-> Meanwhile, the MAX is ramping up, with production getting closer to a target of 31 jets per month, but with *no definitive information about production rates beyond that*.
    For companies that make parts for the 787 or the 737 MAX, the uncertainty is a real problem.

    -> “I still think Boeing could come up with a killer product that really does great,” Aboulafia said. But Boeing, hunkering down to fix its problems and low on cash, won’t commit to launch one.
    The company’s *spending on research and development fell by 30% in 2020 and by an additional 20% last year*, Aboulafia told the conference.
    It’s been 18 years since Boeing last launched an all-new airliner design. Such launches decide the future shape of the industry and of the region’s airplane manufacturing base.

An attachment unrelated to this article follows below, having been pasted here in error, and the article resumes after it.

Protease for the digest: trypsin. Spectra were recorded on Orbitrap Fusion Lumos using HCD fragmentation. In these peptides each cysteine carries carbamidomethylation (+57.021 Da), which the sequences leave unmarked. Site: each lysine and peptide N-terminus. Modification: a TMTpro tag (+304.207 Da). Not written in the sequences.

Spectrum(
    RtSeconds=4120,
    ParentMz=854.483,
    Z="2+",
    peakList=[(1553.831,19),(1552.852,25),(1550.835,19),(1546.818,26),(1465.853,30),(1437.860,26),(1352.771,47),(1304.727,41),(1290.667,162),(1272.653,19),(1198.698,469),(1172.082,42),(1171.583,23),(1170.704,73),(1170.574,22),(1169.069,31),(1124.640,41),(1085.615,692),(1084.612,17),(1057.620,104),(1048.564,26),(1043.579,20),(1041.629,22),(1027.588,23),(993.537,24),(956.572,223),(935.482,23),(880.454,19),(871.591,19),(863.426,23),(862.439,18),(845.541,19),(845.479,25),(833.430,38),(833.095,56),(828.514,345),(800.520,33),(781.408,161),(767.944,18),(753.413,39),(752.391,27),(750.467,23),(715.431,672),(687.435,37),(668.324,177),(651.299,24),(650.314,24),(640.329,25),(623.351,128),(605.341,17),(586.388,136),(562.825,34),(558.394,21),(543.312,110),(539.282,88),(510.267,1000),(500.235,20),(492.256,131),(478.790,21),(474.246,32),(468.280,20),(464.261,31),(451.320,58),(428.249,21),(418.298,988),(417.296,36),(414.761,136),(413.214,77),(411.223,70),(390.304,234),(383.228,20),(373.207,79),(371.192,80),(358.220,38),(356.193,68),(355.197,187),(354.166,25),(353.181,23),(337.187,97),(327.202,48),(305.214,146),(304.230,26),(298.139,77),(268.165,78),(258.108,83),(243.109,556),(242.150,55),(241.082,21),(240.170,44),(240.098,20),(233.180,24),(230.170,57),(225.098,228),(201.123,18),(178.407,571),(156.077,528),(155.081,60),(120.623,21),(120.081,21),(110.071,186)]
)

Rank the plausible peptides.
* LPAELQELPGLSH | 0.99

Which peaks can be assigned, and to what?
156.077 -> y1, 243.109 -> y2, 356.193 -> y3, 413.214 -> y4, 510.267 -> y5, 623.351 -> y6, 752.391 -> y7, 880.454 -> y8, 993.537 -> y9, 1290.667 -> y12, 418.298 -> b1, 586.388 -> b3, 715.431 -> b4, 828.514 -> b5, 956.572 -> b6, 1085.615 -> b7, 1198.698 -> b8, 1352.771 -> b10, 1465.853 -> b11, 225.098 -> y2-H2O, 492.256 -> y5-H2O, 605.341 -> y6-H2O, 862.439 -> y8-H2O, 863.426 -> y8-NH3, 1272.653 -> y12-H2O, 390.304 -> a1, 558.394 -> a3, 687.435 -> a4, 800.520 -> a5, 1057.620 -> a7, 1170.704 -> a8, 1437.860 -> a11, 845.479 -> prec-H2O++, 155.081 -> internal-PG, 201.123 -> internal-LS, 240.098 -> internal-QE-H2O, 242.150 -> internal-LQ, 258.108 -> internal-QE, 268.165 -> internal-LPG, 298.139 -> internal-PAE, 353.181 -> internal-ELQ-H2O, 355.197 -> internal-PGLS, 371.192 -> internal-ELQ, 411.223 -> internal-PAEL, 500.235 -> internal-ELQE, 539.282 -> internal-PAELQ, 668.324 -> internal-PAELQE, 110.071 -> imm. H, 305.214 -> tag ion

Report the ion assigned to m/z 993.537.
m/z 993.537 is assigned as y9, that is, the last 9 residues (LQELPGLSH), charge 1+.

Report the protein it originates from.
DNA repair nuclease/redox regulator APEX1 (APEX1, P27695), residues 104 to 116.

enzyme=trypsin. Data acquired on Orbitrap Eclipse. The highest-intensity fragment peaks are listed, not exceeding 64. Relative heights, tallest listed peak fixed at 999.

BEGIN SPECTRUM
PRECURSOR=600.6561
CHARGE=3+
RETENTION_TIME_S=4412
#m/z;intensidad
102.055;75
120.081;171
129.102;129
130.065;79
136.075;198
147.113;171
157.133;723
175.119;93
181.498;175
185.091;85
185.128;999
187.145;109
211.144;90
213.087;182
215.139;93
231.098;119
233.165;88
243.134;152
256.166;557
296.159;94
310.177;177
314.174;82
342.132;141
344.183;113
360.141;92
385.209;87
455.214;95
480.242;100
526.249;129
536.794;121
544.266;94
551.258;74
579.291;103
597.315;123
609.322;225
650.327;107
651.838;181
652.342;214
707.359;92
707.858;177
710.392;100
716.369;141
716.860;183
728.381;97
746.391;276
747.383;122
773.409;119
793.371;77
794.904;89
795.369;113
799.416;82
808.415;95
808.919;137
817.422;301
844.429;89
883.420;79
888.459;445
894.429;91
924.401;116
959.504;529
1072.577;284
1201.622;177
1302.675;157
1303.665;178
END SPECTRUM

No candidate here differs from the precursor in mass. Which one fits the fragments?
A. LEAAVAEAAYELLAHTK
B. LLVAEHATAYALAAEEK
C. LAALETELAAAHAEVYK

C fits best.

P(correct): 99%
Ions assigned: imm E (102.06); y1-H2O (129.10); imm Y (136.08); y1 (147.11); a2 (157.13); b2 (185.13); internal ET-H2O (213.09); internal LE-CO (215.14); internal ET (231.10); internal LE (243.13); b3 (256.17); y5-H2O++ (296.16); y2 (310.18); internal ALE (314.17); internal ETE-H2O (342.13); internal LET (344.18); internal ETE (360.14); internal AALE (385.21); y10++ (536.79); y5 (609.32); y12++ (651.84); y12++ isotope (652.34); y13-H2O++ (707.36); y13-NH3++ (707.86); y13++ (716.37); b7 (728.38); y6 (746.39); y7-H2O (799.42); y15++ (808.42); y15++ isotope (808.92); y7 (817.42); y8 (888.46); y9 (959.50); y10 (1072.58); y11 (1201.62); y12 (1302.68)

“Something has to happen this year,” Aboulafia said. “If it doesn’t, then the market-share situation just gets much worse and you can expect this to be a 70/30 market (split in favor of Airbus) in say a dozen years. It then just becomes a question of time before someone replaces Boeing in 20 or 30 years, or whatever it takes.”
    And Aboulafia added another worry: The outflow of machinist skills and engineering talent in the downsizing of the past two years will be difficult to reverse in the post-pandemic labor market.

    -> When Boeing does launch a new airplane, Aboulafia said the demand and funding for aerospace and software engineers outside the commercial airliner business *“fundamentally jeopardizes any chance Boeing has to resurrect its design teams.”* “Boeing really needs to rethink its relationship with its engineers and its people because otherwise they’re going to be outcompeted by so many other different sources of demand for talent,” he said.